6 things you should know before you move from London to Auckland

I moved to New Zealand earlier this year with absolutely no idea what I was getting myself into.
Usually, I'd do heaps of research before I book anything but not this time, I was just excited to see Jonny again so I booked my flight as soon as my visa come through and was in a country that I had never even given a second through within a few days.

Moving straight in with a house full of kiwis made it a bit easier (I had people to ask about words I didn’t understand – yarn, jandals, chur?!) but there were definitely things that would have made life easier had I known about them beforehand. So today, I'm sharing my expertise with you so, unlike me, you can be fully prepared

It's not 24 hour

No, the shops actually close and this is something that really did get on my nerves. Once, I convinced Jonny to drive me to the other side of town to find a smoothie bar that I had spotted online and it was closed when we arried; at 3:05 on a sunny Saturday afternoon! Like honestly stuff like that happened all the time which made it very hard for me when I want a bar of chocolate in the middle of the night.

The worst one was Easter; I thought we were going to starve to death. For three days, the supermarkets were closed, the petrol stations were closed, everything was closed. The only thing that was open was McDonalds.

There are no people here

Fun fact for you, when I left Vietnam, it was the TET holiday but I was very confused as to why they were celebrating it in NZ. Surely it was so quiet because everyone was at home celebrating with their families. Apparently not, according to google, there are twice as many people in London as there are in the whole of New Zealand. Even in Auckland, where it’s the most densely populated there are just no people around. The airport took about 3 minutes to get through, the roads are calm and there are hardly any people in the city centre. We went to visit a waterfall and were the only ones there which was amazing. Just being is a whole lot easier when there’s space to move.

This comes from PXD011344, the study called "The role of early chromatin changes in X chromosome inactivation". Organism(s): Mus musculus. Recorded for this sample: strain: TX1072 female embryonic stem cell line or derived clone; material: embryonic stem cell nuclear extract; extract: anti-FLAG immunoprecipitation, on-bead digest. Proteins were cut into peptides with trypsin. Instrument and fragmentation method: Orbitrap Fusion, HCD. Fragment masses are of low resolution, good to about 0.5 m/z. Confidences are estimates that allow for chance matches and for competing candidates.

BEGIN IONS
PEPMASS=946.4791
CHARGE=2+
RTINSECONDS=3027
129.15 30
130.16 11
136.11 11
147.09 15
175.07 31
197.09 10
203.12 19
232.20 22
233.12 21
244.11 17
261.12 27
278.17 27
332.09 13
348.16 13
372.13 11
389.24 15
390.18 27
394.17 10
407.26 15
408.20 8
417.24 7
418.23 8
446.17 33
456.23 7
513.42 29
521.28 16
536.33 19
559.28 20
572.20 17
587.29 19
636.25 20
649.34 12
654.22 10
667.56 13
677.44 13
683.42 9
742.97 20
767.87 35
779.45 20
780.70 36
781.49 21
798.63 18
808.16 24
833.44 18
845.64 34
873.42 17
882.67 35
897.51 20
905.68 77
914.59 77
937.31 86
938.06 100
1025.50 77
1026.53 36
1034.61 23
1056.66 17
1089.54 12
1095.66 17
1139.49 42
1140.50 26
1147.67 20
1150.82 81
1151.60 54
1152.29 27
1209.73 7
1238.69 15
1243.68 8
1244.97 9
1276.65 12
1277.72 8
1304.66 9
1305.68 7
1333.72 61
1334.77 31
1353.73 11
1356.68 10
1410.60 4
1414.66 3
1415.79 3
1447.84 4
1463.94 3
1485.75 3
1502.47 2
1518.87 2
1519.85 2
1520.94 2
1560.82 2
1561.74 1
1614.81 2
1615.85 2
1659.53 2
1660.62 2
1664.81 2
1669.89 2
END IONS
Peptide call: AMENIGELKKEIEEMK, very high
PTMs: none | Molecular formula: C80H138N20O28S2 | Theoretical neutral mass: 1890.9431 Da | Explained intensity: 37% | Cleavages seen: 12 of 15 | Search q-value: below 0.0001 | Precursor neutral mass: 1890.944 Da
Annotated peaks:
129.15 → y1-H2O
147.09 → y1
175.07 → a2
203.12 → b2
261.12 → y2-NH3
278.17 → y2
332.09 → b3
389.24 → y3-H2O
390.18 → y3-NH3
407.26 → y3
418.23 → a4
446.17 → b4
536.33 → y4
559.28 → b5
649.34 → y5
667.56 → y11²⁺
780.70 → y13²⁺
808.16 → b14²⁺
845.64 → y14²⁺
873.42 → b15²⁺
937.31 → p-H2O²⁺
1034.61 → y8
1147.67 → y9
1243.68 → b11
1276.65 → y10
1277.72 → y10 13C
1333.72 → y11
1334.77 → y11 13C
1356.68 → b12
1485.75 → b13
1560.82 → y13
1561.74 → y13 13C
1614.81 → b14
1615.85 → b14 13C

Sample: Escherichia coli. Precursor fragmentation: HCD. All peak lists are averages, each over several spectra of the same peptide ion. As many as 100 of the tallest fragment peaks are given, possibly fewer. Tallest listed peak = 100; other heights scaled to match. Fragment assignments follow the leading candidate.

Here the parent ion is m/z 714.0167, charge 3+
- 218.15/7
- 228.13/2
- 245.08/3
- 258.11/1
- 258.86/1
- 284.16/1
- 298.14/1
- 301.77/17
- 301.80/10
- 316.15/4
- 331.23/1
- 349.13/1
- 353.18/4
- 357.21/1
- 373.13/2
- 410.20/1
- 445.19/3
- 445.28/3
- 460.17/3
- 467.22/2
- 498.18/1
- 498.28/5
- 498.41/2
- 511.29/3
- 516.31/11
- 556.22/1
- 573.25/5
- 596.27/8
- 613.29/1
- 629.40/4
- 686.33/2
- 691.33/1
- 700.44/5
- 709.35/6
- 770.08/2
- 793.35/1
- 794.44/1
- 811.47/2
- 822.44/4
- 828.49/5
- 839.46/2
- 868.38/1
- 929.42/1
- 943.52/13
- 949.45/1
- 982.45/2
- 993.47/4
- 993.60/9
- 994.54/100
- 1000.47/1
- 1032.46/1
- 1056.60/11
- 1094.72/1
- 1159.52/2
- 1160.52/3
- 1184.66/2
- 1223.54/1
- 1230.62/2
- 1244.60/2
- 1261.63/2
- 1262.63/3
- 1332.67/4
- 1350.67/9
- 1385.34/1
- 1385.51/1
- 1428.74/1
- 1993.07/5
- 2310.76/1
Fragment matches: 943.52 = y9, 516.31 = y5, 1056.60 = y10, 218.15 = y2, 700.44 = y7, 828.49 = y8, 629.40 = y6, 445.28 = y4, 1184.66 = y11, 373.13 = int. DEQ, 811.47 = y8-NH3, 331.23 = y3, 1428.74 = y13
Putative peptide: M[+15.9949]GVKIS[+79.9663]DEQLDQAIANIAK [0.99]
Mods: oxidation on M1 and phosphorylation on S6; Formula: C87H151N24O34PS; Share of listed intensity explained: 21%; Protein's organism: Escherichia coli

Prepare to chill out

I can't talk for other countries, or even too much for the rest of the UK, but coming from a busy city like London, it was a bit of a shock moving to Auckland. Everybody walks slowly and takes their time, no one gets angry and makes comments about the tourists blocking the street under their breath.

When you get on the bus, you stop to say hello to the bus driver and it’s nice, just really strange to start with. I know this sounds terrible but it took me a while to remember how to be nice. 

When it comes to the office, work is so chill. There’s no rushing around like a crazy person, you take a full lunch break in the kitchen and sit and talk to your colleagues. And if that whole hour wasn’t a big enough treat, you also get a morning and an afternoon tea break which is something that I took full advantage of, imagine that working back in London. lol.

Also, this photo was taken on my commute.

It does get cold

This one really threw me because just like my younger brother, and everyone else I spoke to from the motherland, I just assumed that New Zealand was the same as Australia and that they were both super hot all year around (Oz is hot all year round, right?) That definitely isn’t the case in New Zealand. Just like home, in the winter, mornings are cold, evenings are short and it rains a lot. It was also pretty depressing that all of this was happening in June and July while everyone in the UK was firing up the BBQ. It wasn't all bad, unlike back home, the sun does comes out and its not absolutely freezing, just a bit chilly.  

You’ll probably get fat

Another thing I did not know about New Zealand before I got here, is just how bad the junk food culture is. It is cheaper to eat out than it is to buy food at the supermarket and it’s literally a junk food heaven with a Mcdonalds, KFC, Subway, Dunkin Donuts and everything else you could imagine on every street; and yes I did get sucked in. Tell me you wouldn't be tempted if you could get Pizza Hut or Dominos for $5 - thats two pounds fifty to me and you!

Shoes are not essential

One last thing to add: In London, most people are dressed for the office, suit and tie, pencil skirts and most definitely, shoes! I was very confused when I first arrived and started noticing that people don’t necessarily take shoes with them when they leave their house. I thought Jonny was crazy the first time he went out without any on but it seems to be a normal thing. People walking around the supermarket barefoot, the malls, Mcdonalds (yes ok we spent a lot of time there) and I’ve even seen people walking down the street without any shoes on. Very odd.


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